Why childhood sex abuse may cause repressed memories in adulthood, and why victims may take years to come forward.
The human brain is a complex organ. It has nearly full control over the functioning of both the body and the mind. However, a traumatic event can deeply change the way a victim’s brain processes and interprets information. Any profoundly horrifying or life-threatening occurrence – a natural disaster, a battle, or a physical or sexual assault – can scar the mind and alter the operation and structure of the victim’s brain.
Research proves that victims of sexual abuse, particularly childhood molestation, may develop PTSD, guilt, anxiety, depression, and phobias. These can, in turn, lead to relationship and work problems, irrational fears of people, places, or things, or even thoughts of self-harm or suicide. Physical diseases like diabetes and heart disease are also a possible side effect of PTSD. Therefore, as a defense mechanism against these effects, the brain tends to create repressed memories of the occurrence. Therefore, the victim can’t consciously remember, preventing any negative effects for as long as the brain can block the memories.
If the sexual abuse victim is a young child at the time, studies have shown that the resultant stress can alter the physical structure of the brain. Researchers note that children physically abused at a young age tend to have smaller amygdala and hippocampi. The amygdala controls a person’s emotions and decision-making; a smaller amygdala means less resistance to emotions like anger or aggression. The hippocampus also controls emotions as well as memory formation. A child with a smaller hippocampus may have learning problems in school, lack control over their emotions, or have memory impairments.
Many sex abuse victims claim to have repressed memories of their traumatic experiences, with only bits and pieces filtering through years later – if at all. Psychologists call this “dissociative amnesia”. Repression is a well-documented defense mechanism. Survivors of sexual abuse sometimes use it as a anti-stress mechanism. The experience is so traumatic that the victim cannot bear to remember it without experiencing a similar stress response. Therefore, the brain forcibly makes all memories of the experience repressed memories, preventing the victim from consciously remembering the event, leading the victim to forget it partially or completely.
Danielle Bostick’s Story
In November 2014, the Washington Post published a moving essay by Danielle Bostick, whose swim coach, Christopher Huott, sexually abused her from the ages of 7 to 12. Soon after, she had repressed memories of the event, feeling – as a majority of sex assault victims do – that it was safer to downplay, minimize, and ultimately forget the damage she had suffered. It was only the vaguest stirrings of her memory – a “gut feeling,” as Bostick described it – which led her to report the crime to police in March 2014. Huott is now serving a ten year prison sentence.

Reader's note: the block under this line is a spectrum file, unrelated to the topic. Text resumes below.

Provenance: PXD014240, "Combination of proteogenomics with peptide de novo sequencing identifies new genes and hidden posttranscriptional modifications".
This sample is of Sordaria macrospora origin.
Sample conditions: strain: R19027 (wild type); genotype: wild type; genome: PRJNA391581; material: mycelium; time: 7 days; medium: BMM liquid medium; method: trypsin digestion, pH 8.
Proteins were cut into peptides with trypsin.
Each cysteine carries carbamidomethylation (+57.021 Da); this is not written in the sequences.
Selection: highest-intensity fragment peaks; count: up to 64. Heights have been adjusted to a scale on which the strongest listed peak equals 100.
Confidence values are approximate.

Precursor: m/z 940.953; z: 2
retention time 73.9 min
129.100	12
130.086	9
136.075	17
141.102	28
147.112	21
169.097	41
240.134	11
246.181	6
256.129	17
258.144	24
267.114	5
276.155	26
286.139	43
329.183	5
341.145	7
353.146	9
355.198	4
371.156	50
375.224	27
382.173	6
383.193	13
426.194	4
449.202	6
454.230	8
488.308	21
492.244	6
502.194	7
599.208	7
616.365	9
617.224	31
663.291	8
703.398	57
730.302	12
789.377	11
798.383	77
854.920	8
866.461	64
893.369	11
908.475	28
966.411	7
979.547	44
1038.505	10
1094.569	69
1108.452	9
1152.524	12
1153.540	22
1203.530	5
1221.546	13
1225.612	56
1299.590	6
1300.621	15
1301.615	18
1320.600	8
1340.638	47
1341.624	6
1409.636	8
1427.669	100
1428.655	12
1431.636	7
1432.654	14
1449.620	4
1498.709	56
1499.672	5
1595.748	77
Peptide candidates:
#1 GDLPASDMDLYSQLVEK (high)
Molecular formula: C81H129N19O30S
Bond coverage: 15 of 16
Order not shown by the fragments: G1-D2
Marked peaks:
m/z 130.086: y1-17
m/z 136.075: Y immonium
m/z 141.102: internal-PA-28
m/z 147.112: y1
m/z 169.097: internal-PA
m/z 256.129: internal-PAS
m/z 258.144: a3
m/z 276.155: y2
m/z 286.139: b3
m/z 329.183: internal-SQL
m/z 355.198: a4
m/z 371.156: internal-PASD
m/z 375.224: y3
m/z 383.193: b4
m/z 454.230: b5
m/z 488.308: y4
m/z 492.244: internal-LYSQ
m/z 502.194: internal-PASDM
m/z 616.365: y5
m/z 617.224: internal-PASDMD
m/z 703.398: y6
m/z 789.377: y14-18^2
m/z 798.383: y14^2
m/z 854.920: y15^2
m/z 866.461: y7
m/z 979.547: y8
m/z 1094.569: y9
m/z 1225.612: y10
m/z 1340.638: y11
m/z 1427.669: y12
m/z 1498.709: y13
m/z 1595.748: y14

In another, and even more remarkable story, a 46-year-old Florida woman had repressed memories of being sexually abused as a child when, purely by chance, she moved in next door to her old abuser. When Donald Truluck was in his twenties, he began to rape a six-year-old girl left in his care by her mother and aunt. The abuse continued for six years, sometimes aided by drugs Truluck would administer to the girl. The woman’s brain repressed the horrible memories, but the psychological damage lingered. After she and her husband moved onto Truluck’s property some years ago, she began to have uncomfortable flashbacks. She saw a therapist after developing suicidal feelings. That’s when the memories came flooding back. Authorities arrested Truluck in September 2015.
What you can do about repressed memories
There remains much research to be done. Without a doubt, the battle between skeptics and believers of dissociative amnesia will continue to play out. What is clear, however, is that sexual abuse is highly traumatizing, and each individual reacts differently to it. It is also true that a majority of sexual abuse goes unreported; perhaps due to the way it makes the human mind dissociate itself, and repress its own memories.
If you or a loved one has been sexually abused, even if you have only the vaguest memory of the incident, there are two things you should immediately do; report the incident to police with as specific details possible; and see a counselor or therapist to make your peace with what took place. Sex abuse can be damaging to both yourself and society as a whole. Reporting it to the authorities and seeking mental healthcare will minimize the damage in both arenas.
Contact Us for Help
If or when you are ready to move forward with a lawsuit against the institution that covered up or enabled the predatory behavior of your abuser, we stand ready to help. Call our San Jose office at 408-289-1417, toll free at 866-433-6797, or contact us online for a free confidential consultation.